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|Title: ||Port Orford, Oregon, Meteorite Mystery|
|Authors: ||Clarke, Roy S., Jr.|
|Issue Date: ||4-Jan-1993|
|Citation: ||Smithsonian Contributions to the Earth Sciences; 31|
|Abstract: ||The Port Orford meteorite was allegedly discovered by John Evans, a contract explorer for the United States Government, on a mountain in southwestern Oregon in 1856. Efforts to organize the recovery of the alleged 10-ton body for placement in the Smithsonian Institution in Washington, D.C., began in late 1859, but were abandoned as a consequence of the simultaneous onset of the Civil War and Evans' death.
Early in this century journalistic reports revived the story and stimulated numerous unsuccessful amateur meteorite hunting expeditions into the inaccessible Siskiyou National Forest. Smithsonian investigators visited the vaguely defined site without success in 1929 and 1939. As time passed, it became increasingly obvious to some involved officials that there was something wrong with the original accounts. Nevertheless, most persons persisted in their belief that Evans' story was true.
This monograph combines an historical study by Howard Plotkin ("John Evans and the Port Orford Meteorite Hoax," pages 1-24), and a technical study by V.F. Buchwald and Roy S. Clarke, Jr. ("A Mystery Solved: The Port Orford Meteorite is an Imilac Specimen," pages 25-43).
In the first paper, Plotkin details the history of the mysterious lost Port Orford meteorite, and presents previously unreported evidence that indicates Evans was ill-trained for his scientific field work, which was superfically and unprofessionally executed, and that he had amassed a staggering personal debt by consistently overspending his budget. Most startling of all, Plotkin's research led him to the inescapable conclusion that Evans had acquired a small but very rare piece of meteorite, and had hatched a clever scheme whereby he could use it to turn around his financial affairs. Plotkin reconstructs in detail how Evans planned to carry out this hoax.
Finally, Plotkin endeavors to establish the true identity of the meteoritic sample. On the basis of its overall physical appearance, degree of weathering, and chemical composition, Plotkin argues that the Port Orford specimen is a fragment of Imilac, a Chilean pallasite discovered in 1820-1822. He further contends that Evans acquired it from someone else while crossing the Isthmus of Panama on his final return trip from Oregon during the fall of 1858.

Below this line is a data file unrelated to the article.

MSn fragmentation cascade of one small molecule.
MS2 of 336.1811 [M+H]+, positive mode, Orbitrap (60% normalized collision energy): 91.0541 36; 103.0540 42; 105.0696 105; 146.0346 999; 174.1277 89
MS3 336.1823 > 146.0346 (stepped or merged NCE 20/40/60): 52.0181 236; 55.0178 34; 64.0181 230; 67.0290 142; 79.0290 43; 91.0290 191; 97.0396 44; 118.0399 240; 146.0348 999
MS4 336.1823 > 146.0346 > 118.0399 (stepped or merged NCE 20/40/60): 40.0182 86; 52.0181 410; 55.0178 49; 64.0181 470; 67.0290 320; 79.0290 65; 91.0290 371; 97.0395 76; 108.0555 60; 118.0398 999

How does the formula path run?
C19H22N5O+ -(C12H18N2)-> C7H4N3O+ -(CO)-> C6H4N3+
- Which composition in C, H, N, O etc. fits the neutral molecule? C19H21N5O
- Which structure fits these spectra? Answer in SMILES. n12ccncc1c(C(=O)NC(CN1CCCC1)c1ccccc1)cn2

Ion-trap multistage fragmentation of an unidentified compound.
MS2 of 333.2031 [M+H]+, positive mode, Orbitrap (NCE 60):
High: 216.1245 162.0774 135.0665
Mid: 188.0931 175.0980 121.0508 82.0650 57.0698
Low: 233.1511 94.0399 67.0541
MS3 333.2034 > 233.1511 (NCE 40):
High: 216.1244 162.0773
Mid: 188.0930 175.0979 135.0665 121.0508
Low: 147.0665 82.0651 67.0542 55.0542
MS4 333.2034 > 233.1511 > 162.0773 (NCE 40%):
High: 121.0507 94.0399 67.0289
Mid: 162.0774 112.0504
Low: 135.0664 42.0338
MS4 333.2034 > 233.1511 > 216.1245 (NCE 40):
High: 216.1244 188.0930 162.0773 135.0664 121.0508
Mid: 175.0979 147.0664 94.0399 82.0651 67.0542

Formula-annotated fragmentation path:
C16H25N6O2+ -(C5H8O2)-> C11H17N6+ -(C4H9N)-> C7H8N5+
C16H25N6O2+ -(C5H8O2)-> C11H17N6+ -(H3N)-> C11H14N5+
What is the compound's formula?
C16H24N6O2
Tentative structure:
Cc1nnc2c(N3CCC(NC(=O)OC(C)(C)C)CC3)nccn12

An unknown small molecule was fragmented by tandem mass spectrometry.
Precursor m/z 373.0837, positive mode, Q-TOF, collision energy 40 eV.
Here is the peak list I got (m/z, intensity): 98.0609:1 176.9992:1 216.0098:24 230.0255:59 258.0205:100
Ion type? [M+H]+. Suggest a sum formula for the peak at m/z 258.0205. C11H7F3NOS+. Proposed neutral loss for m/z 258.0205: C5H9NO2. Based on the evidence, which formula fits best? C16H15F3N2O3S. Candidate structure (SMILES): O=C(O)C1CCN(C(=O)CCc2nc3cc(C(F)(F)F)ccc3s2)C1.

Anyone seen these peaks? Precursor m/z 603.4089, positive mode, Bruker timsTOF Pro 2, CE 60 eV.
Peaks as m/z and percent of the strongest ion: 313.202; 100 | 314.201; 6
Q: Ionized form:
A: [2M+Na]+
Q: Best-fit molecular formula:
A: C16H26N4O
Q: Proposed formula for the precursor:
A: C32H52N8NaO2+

In the second paper, Buchwald and Clarke describe the involvement of the National Museum of Natural History in attempts during this century to recover the meteorite, and they report on their detailed technical studies of the Port Orford specimen and other possibly related meteorites.
Buchwald and Clarke point out that only three distinct pallasite falls were known in the late 1850s: (1) the single Krasnojarsk, Siberia, mass, (2) the two large masses of the Brahin, Belorussiya, meteorite, and (3) the Imilac, Chile, shower. Both Krasnojarsk and Brahin were ruled out of a possible hoax scenario on the basis of physical properties and state of corrosion, which left Imilac as the only possibility short of invoking an otherwise completely unknown fall. They therefore undertook detailed metallographic and mineralogical examinations of the Port Orford specimen and several Imilac specimens in an attempt to resolve the matter.
They find that the Port Orford specimen is a main group pallasite that is chemically, structurally, and morphologically indistinguishable from Imilac. The steep thermal gradient of its heat-altered zone shows it to be an individual from a shower-producing fall and that it could not have been a specimen removed from a large mass. Its weathering history suggests the arid conditions of the high desert of Chile, not the humid Oregon coast forests. Port Orford's kamacite composition and hardness, olivine composition, trace element levels in metal, and shock levels in kamacite and troilite are all within observed ranges for the Imilac shower or within reasonable extensions thereof. These many congruencies led Buchwald and Clarke to conclude that the Port Orford meteorite is an Imilac specimen, and that Evans perpetrated a deliberate hoax using a small Imilac individual as bait.|
|Appears in Collections:||Smithsonian Contributions to the Earth Sciences|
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